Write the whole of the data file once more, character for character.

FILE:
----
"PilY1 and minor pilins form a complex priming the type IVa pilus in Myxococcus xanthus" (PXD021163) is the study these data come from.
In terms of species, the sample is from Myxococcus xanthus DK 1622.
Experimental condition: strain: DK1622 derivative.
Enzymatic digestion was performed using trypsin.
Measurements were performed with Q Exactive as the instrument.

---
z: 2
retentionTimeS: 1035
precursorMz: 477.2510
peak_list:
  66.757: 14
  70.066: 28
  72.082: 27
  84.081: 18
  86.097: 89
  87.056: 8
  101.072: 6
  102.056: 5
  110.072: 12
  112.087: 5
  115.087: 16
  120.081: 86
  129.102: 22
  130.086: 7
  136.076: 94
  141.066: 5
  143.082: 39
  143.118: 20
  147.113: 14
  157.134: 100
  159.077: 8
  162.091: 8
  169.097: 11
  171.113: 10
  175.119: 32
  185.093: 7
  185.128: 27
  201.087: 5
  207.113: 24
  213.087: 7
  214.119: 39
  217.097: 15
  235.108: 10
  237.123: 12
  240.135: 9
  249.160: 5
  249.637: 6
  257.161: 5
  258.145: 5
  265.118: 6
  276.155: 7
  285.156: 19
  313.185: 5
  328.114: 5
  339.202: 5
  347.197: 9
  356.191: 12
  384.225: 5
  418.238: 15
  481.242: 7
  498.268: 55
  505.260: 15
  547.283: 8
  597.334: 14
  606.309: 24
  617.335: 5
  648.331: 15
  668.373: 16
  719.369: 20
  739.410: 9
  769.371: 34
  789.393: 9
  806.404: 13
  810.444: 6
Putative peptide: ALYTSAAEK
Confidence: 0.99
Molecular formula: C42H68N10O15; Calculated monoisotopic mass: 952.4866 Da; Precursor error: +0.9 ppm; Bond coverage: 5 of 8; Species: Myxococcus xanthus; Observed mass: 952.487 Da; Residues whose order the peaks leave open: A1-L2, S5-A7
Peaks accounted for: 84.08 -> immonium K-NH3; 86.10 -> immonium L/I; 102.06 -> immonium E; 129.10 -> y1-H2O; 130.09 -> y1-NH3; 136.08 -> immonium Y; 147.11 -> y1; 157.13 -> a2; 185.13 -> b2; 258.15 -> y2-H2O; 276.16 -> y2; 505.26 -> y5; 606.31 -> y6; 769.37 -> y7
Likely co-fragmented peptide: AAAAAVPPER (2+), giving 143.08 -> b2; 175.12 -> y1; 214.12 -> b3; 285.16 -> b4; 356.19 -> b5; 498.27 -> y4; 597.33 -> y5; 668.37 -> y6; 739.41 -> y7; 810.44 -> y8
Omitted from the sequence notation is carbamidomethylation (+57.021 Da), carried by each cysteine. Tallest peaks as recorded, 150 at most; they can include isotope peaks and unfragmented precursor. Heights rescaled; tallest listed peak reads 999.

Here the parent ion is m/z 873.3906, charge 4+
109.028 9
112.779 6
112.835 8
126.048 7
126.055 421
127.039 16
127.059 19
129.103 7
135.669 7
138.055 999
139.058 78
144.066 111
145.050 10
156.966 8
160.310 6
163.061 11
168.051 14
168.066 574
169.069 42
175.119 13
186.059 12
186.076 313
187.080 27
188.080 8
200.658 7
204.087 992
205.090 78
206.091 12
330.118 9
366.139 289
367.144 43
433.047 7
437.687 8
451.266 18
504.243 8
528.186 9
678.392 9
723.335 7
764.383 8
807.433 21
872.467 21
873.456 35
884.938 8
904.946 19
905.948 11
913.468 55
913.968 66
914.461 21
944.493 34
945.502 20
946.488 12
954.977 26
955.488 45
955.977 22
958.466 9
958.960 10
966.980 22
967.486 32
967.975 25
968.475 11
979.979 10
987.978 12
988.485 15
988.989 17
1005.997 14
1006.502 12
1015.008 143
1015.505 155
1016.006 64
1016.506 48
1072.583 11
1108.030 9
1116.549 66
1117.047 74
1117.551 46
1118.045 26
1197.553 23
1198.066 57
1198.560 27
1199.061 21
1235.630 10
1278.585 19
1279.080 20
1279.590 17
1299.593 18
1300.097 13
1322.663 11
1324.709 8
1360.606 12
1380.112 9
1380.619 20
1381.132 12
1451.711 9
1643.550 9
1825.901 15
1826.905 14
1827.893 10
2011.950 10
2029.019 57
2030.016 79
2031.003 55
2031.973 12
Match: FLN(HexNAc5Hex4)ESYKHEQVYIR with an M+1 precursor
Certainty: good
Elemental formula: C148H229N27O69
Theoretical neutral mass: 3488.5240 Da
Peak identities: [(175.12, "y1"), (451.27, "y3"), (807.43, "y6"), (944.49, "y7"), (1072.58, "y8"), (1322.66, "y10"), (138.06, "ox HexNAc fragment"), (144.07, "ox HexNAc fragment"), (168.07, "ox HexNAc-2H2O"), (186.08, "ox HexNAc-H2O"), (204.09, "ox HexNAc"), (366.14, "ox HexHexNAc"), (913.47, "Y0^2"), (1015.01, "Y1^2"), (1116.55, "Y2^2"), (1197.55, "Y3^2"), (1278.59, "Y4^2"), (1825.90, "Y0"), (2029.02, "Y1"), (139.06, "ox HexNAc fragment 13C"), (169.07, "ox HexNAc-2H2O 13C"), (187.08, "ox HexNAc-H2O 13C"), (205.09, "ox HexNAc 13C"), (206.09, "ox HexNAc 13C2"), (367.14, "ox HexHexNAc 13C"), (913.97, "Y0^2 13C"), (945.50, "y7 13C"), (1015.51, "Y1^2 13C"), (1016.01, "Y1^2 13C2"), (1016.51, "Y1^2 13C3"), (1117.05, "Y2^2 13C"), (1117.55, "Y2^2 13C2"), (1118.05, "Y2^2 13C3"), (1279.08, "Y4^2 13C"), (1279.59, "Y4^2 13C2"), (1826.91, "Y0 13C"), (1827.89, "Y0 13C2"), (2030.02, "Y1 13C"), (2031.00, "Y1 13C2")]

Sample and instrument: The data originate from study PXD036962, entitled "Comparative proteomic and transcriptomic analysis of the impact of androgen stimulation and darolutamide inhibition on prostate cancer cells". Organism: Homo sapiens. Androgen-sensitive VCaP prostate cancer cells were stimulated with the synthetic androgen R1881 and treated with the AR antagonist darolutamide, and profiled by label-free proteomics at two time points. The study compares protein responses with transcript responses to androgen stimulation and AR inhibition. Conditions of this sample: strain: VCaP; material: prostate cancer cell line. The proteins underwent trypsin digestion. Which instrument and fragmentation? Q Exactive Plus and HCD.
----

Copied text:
"PilY1 and minor pilins form a complex priming the type IVa pilus in Myxococcus xanthus" (PXD021163) is the study these data come from.
In terms of species, the sample is from Myxococcus xanthus DK 1622.
Experimental condition: strain: DK1622 derivative.
Enzymatic digestion was performed using trypsin.
Measurements were performed with Q Exactive as the instrument.

---
z: 2
retentionTimeS: 1035
precursorMz: 477.2510
peak_list:
  66.757: 14
  70.066: 28
  72.082: 27
  84.081: 18
  86.097: 89
  87.056: 8
  101.072: 6
  102.056: 5
  110.072: 12
  112.087: 5
  115.087: 16
  120.081: 86
  129.102: 22
  130.086: 7
  136.076: 94
  141.066: 5
  143.082: 39
  143.118: 20
  147.113: 14
  157.134: 100
  159.077: 8
  162.091: 8
  169.097: 11
  171.113: 10
  175.119: 32
  185.093: 7
  185.128: 27
  201.087: 5
  207.113: 24
  213.087: 7
  214.119: 39
  217.097: 15
  235.108: 10
  237.123: 12
  240.135: 9
  249.160: 5
  249.637: 6
  257.161: 5
  258.145: 5
  265.118: 6
  276.155: 7
  285.156: 19
  313.185: 5
  328.114: 5
  339.202: 5
  347.197: 9
  356.191: 12
  384.225: 5
  418.238: 15
  481.242: 7
  498.268: 55
  505.260: 15
  547.283: 8
  597.334: 14
  606.309: 24
  617.335: 5
  648.331: 15
  668.373: 16
  719.369: 20
  739.410: 9
  769.371: 34
  789.393: 9
  806.404: 13
  810.444: 6
Putative peptide: ALYTSAAEK
Confidence: 0.99
Molecular formula: C42H68N10O15; Calculated monoisotopic mass: 952.4866 Da; Precursor error: +0.9 ppm; Bond coverage: 5 of 8; Species: Myxococcus xanthus; Observed mass: 952.487 Da; Residues whose order the peaks leave open: A1-L2, S5-A7
Peaks accounted for: 84.08 -> immonium K-NH3; 86.10 -> immonium L/I; 102.06 -> immonium E; 129.10 -> y1-H2O; 130.09 -> y1-NH3; 136.08 -> immonium Y; 147.11 -> y1; 157.13 -> a2; 185.13 -> b2; 258.15 -> y2-H2O; 276.16 -> y2; 505.26 -> y5; 606.31 -> y6; 769.37 -> y7
Likely co-fragmented peptide: AAAAAVPPER (2+), giving 143.08 -> b2; 175.12 -> y1; 214.12 -> b3; 285.16 -> b4; 356.19 -> b5; 498.27 -> y4; 597.33 -> y5; 668.37 -> y6; 739.41 -> y7; 810.44 -> y8
Omitted from the sequence notation is carbamidomethylation (+57.021 Da), carried by each cysteine. Tallest peaks as recorded, 150 at most; they can include isotope peaks and unfragmented precursor. Heights rescaled; tallest listed peak reads 999.

Here the parent ion is m/z 873.3906, charge 4+
109.028 9
112.779 6
112.835 8
126.048 7
126.055 421
127.039 16
127.059 19
129.103 7
135.669 7
138.055 999
139.058 78
144.066 111
145.050 10
156.966 8
160.310 6
163.061 11
168.051 14
168.066 574
169.069 42
175.119 13
186.059 12
186.076 313
187.080 27
188.080 8
200.658 7
204.087 992
205.090 78
206.091 12
330.118 9
366.139 289
367.144 43
433.047 7
437.687 8
451.266 18
504.243 8
528.186 9
678.392 9
723.335 7
764.383 8
807.433 21
872.467 21
873.456 35
884.938 8
904.946 19
905.948 11
913.468 55
913.968 66
914.461 21
944.493 34
945.502 20
946.488 12
954.977 26
955.488 45
955.977 22
958.466 9
958.960 10
966.980 22
967.486 32
967.975 25
968.475 11
979.979 10
987.978 12
988.485 15
988.989 17
1005.997 14
1006.502 12
1015.008 143
1015.505 155
1016.006 64
1016.506 48
1072.583 11
1108.030 9
1116.549 66
1117.047 74
1117.551 46
1118.045 26
1197.553 23
1198.066 57
1198.560 27
1199.061 21
1235.630 10
1278.585 19
1279.080 20
1279.590 17
1299.593 18
1300.097 13
1322.663 11
1324.709 8
1360.606 12
1380.112 9
1380.619 20
1381.132 12
1451.711 9
1643.550 9
1825.901 15
1826.905 14
1827.893 10
2011.950 10
2029.019 57
2030.016 79
2031.003 55
2031.973 12
Match: FLN(HexNAc5Hex4)ESYKHEQVYIR with an M+1 precursor
Certainty: good
Elemental formula: C148H229N27O69
Theoretical neutral mass: 3488.5240 Da
Peak identities: [(175.12, "y1"), (451.27, "y3"), (807.43, "y6"), (944.49, "y7"), (1072.58, "y8"), (1322.66, "y10"), (138.06, "ox HexNAc fragment"), (144.07, "ox HexNAc fragment"), (168.07, "ox HexNAc-2H2O"), (186.08, "ox HexNAc-H2O"), (204.09, "ox HexNAc"), (366.14, "ox HexHexNAc"), (913.47, "Y0^2"), (1015.01, "Y1^2"), (1116.55, "Y2^2"), (1197.55, "Y3^2"), (1278.59, "Y4^2"), (1825.90, "Y0"), (2029.02, "Y1"), (139.06, "ox HexNAc fragment 13C"), (169.07, "ox HexNAc-2H2O 13C"), (187.08, "ox HexNAc-H2O 13C"), (205.09, "ox HexNAc 13C"), (206.09, "ox HexNAc 13C2"), (367.14, "ox HexHexNAc 13C"), (913.97, "Y0^2 13C"), (945.50, "y7 13C"), (1015.51, "Y1^2 13C"), (1016.01, "Y1^2 13C2"), (1016.51, "Y1^2 13C3"), (1117.05, "Y2^2 13C"), (1117.55, "Y2^2 13C2"), (1118.05, "Y2^2 13C3"), (1279.08, "Y4^2 13C"), (1279.59, "Y4^2 13C2"), (1826.91, "Y0 13C"), (1827.89, "Y0 13C2"), (2030.02, "Y1 13C"), (2031.00, "Y1 13C2")]

Sample and instrument: The data originate from study PXD036962, entitled "Comparative proteomic and transcriptomic analysis of the impact of androgen stimulation and darolutamide inhibition on prostate cancer cells". Organism: Homo sapiens. Androgen-sensitive VCaP prostate cancer cells were stimulated with the synthetic androgen R1881 and treated with the AR antagonist darolutamide, and profiled by label-free proteomics at two time points. The study compares protein responses with transcript responses to androgen stimulation and AR inhibition. Conditions of this sample: strain: VCaP; material: prostate cancer cell line. The proteins underwent trypsin digestion. Which instrument and fragmentation? Q Exactive Plus and HCD.